Today we begin a little excursion into the Wisdom Literature of the Scriptures. The first readings this week will be from Proverbs and Ecclesiastes, two of the strongest pieces of Wisdom Literature in the Old Testament. Our friends in CREEDS studied the Wisdom Literature last year, so this is a bit of a nice review.
Wisdom literature in general was intended to praise God and heroic virtue. For the Jews, the source of this wisdom was from God himself. Wisdom literature in general used several distinctive forms, such as the proverb, the riddle and fables. But in Hebrew, it is mostly the proverb that is common. The proverb could distill the wisdom of the ages into a practical, memorable, pithy line or two that had a bit of sermon in it as well. The proverbs had to be memorable because it was by memory that most of them were handed down across the generations and perpetuated in the society.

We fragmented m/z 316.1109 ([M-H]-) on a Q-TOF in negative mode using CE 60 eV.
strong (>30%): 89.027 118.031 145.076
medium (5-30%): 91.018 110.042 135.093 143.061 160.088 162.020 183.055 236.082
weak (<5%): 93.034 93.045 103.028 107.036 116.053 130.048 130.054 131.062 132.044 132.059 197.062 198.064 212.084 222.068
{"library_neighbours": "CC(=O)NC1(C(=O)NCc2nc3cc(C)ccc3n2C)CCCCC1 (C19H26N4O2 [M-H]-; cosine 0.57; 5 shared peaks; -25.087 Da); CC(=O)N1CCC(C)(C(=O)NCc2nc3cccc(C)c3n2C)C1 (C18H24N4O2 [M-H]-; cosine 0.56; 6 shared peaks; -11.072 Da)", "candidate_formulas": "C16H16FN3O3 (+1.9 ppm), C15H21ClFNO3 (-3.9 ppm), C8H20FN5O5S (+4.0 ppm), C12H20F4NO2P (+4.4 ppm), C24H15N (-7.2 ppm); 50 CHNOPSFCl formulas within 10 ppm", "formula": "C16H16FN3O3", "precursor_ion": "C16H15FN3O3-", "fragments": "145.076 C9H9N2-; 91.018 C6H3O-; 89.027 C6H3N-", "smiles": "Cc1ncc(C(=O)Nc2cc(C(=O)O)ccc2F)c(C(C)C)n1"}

Today’s bit of wisdom is one that finds its praise in justice. That justice consisted of concern for the needy among us. “Say not to your neighbor, ‘Go, and come again,
tomorrow I will give,’ when you can give at once,” we are told. We are exhorted to keep peaceful lives, finding our path not in lawlessness but in uprightness and truth.
The Gospel reading gives us some of Jesus’ own wisdom. That truth will eventually win out and all that is hidden will be revealed. Nothing will be hidden but instead will be revealed in the light of God’s kingdom as a lamp on a lampstand.
So today finds us to be wisdom-seekers. As we begin our study of the Wisdom Literature this week, we may indeed find that God is pointing out a path to us, one that perhaps we had not seen before. May we all be open to follow that path to justice, knowing, as the Psalmist tells us, “The just one shall live on your holy mountain, O Lord.”